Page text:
- The Washington Times - Thursday, January 3, 2008

RICHMOND (AP) — Amid oceans of theological differences separating Jewish, Roman Catholic and Muslim communities, Barbara Hughes stands as a bridge.

Miss Hughes has spent years gathering faith leaders in Hampton Roads to discuss their similarities and plot ways to mend differences. She will spread the concept of unity among these divergent faiths as the new liaison to the Jewish and Muslim communities, under the Catholic Diocese of Richmond.

Miss Hughes, of Norfolk, will encourage multifaith discussion groups aimed at strengthening all three denominations across southern and central Virginia and organize a leadership council to brainstorm other ways to link the faiths at the congregational level.

“It”s more important than ever that we do something positive,” Miss Hughes said.

Bishop Francis DiLorenzo named Miss Hughes to the position in October.

Past liaisons primarily maintained good vibes between state-level faith leaders as part of a decades-old denominational mandate, said the Rev. Raymond Barton, diocesan vicar for ecumenical and interreligious affairs.

Under Bishop DiLorenzo, Father Barton said officials wanted to expand the position to include reaching the average churchgoer with a message of tolerance.

“Wherever synagogues and mosques are, those Catholic parishes that surround them are [going to be] encouraged to have activities and bonds with them,” Father Barton said. “It was not as organized before.”

Miss Hughes is challenged with uniting three faiths with a tense past full of forced conversions and theological disputes.

Some Jews have said the Catholic Church didn”t speak out forcefully enough against the Holocaust.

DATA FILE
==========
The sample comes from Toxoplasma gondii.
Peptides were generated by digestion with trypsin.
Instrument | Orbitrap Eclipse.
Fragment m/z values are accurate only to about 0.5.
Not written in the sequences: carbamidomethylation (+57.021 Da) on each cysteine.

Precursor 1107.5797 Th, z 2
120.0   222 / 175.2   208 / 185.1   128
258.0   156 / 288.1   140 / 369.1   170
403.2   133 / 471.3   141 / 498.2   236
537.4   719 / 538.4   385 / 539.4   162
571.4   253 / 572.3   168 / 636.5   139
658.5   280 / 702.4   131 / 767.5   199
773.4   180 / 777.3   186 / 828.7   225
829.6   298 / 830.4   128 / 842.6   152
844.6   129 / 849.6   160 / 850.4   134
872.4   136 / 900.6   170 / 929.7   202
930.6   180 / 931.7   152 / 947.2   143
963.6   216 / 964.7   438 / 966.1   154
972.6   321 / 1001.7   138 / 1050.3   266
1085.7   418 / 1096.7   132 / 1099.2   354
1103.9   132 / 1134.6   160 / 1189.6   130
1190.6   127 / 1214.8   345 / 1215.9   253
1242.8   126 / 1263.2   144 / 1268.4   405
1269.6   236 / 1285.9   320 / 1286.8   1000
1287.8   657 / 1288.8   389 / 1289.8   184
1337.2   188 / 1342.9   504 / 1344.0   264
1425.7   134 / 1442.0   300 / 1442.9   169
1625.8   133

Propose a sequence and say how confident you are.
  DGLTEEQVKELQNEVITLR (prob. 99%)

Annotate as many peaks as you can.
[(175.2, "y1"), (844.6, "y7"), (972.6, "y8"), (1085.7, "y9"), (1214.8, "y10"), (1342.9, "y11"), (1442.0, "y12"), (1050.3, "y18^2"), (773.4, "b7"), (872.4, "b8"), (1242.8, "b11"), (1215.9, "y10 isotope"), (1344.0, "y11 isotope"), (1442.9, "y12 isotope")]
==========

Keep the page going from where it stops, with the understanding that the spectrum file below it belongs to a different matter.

Muslims and Jews have long engaged in bitter conflict in the Middle East.

“If you look at our histories, between Christians and Muslims and Jews, there”s been a lot of violence,” said Miss Hughes, adding that relationships weren”t always strained.

“Cultural ideologies interacted with the religious ideologies, and of course, not everyone is always on the same page,” she said.

Miss Hughes grew up in a staunchly Catholic family and studied at a convent for a time.

“All my friends were Catholic,” she said. “I probably didn”t know many people who were not Catholic until my high school years.”

She eventually settled into a life spent nursing and working within the church.

Then, starting in 2000, Pope John Paul II made a series of groundbreaking trips — one to a mosque in Syria and another to Israel”s Western Wall, where he asked forgiveness for sins against the Jews.

It touched Miss Hughes, who began researching the links among the Jewish, Christian and Muslim faiths, which trace their origin to the biblical figure Abraham.

Working with church leaders, she created Abraham”s Children Together, a monthly lunch group that expanded to host educational forums, Miss Hughes said.

It was one of the first such communal gatherings, said Rabbi Israel Zoberman, with Congregation Beth Chaverim, in Virginia Beach, and a former participant of the lunch group.

“There”s a hunger to want to know about each other,” he said. “When someone is willing to sponsor it and get involved the way Barbara Hughes has been, the results keep coming.”

After September 11, 2001, however, Miss Hughes said, participants” commitments shifted and the group went silent.

This time, she has the support of the entire diocese to keep the effort alive.

Ahmed Noor, trustee of the Mosque and Islamic Center of Hampton Roads, will participate.

“The idea of these ecumenical discussions is not to say: We are right, you are wrong,” Mr. Noor said. It”s to “identify the common beliefs and values.”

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